Planning your learning is key to success

In the first article in our lifelong learning series, we looked at what lifelong learning is and why it is important. We also noted that there are many different ways of learning, both formal and informal. While it’s crucial to learn from situations in life as they happen, we cannot rely solely on an ad hoc approach, especially when it comes to job and career-related learning. By putting a plan in place, you will be able to focus and prioritize your learning activities to be as effective as possible. In this article, we will consider a simple way of developing an effective learning plan specifically to support job and career-related learning. Time to grab a paper and pencil!

  1. Start by considering your current role. Write down a list of the knowledge and skills needed in your position (you should be able to find this information very quickly in your position description). Then, beside each one, jot down how effectively you currently meet those needs and what gaps exist. If you have a mentor or trusted colleague(s), ask them to assess you as well. It is always helpful to get another perspective.
  2. Work through the same exercise for the job or role you would like to move to next.
  3. Now, you should have quite an extensive list of knowledge and skills, along with a picture of how well you currently meet those requirements. The next step is to prioritize where to focus your efforts.
    • If there are any learning-related gaps that are negatively impacting your performance in your current role, those areas should be your top priority.
    • Next, look carefully through the remaining list to identify transferrable skills – those skills that are not only specific to your current job, but would also be relevant to your next or future roles. This might include soft skills like teamwork, problem-solving, creativity, etc., and/or hard skills such as project management, budgeting, analyzing data, etc. Select the three that you believe will be of greatest overall value to your success and most likely to help you get the job(s) you want.
  4. You now have a prioritized list of specific areas for your learning plan. It’s time to think about how you can best develop those skills. While there is no single way to approach this, the following tips may be helpful:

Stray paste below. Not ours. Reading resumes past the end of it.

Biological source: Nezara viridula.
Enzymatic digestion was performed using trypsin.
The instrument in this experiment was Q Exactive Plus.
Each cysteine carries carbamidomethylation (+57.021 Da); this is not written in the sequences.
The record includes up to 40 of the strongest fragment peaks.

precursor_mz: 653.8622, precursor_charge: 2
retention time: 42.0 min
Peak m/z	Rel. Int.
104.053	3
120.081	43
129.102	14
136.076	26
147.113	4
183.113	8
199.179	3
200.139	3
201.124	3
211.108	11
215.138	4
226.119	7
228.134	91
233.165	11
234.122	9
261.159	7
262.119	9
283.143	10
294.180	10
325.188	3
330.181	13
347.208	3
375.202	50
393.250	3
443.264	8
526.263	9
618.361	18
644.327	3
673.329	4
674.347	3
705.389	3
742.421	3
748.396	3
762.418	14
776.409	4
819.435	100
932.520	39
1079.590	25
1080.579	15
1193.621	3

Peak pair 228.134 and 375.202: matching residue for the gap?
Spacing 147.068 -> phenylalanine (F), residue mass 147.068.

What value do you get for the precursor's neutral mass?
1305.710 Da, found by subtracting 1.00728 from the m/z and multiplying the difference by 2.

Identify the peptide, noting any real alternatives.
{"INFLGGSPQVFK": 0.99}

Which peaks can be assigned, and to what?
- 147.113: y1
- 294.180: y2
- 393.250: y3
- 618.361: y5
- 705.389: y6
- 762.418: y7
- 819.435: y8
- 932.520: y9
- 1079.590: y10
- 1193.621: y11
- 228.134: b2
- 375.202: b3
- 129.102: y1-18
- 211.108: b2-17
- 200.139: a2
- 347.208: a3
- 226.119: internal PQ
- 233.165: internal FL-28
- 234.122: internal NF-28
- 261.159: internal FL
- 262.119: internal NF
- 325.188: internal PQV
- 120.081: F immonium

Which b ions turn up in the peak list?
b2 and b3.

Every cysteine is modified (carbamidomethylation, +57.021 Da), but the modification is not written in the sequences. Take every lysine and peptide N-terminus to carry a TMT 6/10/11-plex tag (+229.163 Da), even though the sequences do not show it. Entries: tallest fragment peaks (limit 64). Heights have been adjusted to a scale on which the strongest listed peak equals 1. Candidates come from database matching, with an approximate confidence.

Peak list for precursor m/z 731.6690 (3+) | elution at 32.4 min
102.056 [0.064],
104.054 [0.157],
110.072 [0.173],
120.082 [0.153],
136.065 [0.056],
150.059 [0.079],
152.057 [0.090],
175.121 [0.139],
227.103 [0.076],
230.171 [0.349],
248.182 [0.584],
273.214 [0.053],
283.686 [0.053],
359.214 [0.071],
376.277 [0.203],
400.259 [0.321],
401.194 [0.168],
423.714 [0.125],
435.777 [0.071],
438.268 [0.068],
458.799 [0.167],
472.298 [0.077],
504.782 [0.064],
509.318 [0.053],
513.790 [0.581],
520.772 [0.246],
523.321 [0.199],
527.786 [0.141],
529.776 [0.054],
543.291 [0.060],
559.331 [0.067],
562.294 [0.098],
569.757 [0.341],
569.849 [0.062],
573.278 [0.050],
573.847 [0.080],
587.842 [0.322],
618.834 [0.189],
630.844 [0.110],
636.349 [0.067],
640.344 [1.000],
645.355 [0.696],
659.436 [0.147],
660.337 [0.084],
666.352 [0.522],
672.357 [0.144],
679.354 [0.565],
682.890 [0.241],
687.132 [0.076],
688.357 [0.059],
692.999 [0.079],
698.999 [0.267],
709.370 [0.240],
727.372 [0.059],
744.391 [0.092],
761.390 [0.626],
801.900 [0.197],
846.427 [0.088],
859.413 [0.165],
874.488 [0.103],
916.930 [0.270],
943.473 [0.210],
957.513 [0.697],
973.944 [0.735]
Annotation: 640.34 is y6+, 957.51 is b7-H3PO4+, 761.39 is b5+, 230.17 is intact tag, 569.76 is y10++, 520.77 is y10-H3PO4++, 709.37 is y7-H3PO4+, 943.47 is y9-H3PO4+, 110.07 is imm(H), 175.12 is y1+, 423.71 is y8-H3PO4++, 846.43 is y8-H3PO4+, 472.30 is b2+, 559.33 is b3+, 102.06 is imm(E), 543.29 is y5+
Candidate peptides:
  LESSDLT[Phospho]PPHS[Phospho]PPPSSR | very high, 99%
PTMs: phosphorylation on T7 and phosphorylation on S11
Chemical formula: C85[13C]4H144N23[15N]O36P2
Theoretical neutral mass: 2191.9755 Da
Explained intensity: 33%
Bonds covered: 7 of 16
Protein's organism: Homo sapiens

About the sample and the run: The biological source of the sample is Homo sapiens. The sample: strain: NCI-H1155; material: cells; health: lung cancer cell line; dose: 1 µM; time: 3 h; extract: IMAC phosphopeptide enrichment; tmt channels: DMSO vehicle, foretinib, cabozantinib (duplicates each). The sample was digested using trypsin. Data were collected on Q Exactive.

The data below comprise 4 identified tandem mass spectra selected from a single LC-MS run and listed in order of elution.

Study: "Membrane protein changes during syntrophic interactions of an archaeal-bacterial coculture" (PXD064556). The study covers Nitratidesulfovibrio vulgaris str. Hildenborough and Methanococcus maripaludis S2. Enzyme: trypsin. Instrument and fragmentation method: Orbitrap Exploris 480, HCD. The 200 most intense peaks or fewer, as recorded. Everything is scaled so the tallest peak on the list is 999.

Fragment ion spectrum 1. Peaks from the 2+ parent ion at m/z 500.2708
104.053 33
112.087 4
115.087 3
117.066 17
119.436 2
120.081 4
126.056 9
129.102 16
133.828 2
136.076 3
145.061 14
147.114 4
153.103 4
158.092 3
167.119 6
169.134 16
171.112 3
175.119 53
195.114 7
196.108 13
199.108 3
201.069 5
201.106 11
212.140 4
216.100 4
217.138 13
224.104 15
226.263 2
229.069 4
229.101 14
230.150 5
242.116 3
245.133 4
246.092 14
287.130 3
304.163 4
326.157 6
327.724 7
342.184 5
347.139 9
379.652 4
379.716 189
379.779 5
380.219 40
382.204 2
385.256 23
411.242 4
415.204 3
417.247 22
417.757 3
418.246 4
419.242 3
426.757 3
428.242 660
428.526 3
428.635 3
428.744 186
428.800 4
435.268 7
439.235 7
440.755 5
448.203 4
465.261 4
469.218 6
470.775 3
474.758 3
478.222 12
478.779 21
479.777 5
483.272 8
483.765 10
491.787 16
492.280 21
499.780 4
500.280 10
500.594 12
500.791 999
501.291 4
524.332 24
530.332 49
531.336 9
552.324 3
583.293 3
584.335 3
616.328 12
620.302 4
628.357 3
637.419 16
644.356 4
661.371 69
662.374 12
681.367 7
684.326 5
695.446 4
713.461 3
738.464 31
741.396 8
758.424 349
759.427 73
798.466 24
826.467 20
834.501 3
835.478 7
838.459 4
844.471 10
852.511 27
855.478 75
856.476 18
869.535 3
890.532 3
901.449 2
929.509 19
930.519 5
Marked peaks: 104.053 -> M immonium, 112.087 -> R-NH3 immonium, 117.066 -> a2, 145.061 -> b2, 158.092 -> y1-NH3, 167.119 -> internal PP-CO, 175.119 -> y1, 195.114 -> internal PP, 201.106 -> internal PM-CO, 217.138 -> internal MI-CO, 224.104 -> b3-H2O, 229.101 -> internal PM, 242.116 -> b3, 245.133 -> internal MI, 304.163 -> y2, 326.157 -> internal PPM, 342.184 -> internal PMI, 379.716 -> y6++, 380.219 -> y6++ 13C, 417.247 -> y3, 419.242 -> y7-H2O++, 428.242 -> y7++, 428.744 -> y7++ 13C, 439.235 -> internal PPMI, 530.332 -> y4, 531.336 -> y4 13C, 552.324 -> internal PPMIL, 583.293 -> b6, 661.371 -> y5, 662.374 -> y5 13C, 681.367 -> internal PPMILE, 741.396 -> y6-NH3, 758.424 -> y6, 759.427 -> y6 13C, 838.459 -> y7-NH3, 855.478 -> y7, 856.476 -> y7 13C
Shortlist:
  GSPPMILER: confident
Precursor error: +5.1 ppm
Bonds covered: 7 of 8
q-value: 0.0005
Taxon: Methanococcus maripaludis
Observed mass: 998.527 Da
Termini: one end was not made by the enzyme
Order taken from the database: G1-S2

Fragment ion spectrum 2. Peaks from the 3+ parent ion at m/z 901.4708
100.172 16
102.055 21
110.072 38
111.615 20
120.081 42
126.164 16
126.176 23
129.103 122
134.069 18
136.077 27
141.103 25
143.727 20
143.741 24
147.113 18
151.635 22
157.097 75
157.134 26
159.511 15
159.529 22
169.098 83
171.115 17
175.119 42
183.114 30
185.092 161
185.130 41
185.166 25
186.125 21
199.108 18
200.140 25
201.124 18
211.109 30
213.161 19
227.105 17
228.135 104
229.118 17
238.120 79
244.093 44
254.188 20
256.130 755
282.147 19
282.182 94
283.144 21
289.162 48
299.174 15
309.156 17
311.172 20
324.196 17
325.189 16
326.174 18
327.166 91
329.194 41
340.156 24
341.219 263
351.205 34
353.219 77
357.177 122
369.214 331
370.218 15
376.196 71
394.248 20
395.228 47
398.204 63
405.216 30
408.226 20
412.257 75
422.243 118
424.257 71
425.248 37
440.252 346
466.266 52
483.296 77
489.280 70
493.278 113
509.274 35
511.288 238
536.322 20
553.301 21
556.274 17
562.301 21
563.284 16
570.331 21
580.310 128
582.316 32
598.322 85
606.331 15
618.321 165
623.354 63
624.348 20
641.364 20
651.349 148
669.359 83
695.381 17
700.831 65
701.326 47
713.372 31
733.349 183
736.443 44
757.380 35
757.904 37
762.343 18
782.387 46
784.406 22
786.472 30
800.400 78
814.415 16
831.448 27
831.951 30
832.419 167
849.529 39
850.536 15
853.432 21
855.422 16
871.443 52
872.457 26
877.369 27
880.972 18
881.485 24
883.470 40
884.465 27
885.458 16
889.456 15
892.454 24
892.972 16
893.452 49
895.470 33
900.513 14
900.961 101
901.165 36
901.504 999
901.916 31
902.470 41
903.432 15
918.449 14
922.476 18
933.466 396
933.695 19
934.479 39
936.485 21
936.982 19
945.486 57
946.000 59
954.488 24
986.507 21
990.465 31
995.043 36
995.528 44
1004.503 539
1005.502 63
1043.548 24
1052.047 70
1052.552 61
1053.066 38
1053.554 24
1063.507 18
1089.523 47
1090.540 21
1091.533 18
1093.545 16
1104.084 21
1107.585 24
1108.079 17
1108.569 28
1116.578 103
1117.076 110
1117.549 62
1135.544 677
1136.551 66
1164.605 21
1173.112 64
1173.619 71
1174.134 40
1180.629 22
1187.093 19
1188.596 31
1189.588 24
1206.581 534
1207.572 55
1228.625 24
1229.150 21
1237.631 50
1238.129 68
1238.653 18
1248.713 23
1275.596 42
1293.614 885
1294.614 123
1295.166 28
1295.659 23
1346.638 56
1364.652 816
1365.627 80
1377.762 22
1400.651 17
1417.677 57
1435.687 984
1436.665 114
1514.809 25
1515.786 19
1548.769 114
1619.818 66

• Is the skill highly specific to your company (e.g. a particular process)? If so, consider asking your manager or a colleague to teach you.
    • Do you need any type of external accreditation/recognition for the learning, or is it time-sensitive? In either case, a course would likely be most appropriate. Courses are also appropriate when you need expertise that is not readily available within your company, or when you want to get external perspectives for fresh ideas.
    • Is the learning time-sensitive? If not, consider volunteering for a project, either at work or in a volunteer organization, that will help you develop that knowledge/skill.
    • Are you trying to improve upon your application of a soft skill (e.g. improving your problem-solving abilities)? It could be helpful to work with a mentor who can provide guidance and suggestions on real-work situations.
    • Do you need a very short piece of learning (e.g. how to create a pivot table in Excel)? If so, consider online resources such as videos.

Once you’ve chosen an appropriate method of learning, be sure to set a realistic timeline for completion. Without this, it’s likely that other priorities will push your learning back, and it may eventually fall off your radar completely. Being flexible with your learning deadlines is important, but by maintaining the discipline of working towards deadlines, your abilities will grow continuously.

Learn how Durham College’s Centre for Professional and Part-time Learning can help you achieve your lifelong learning goals.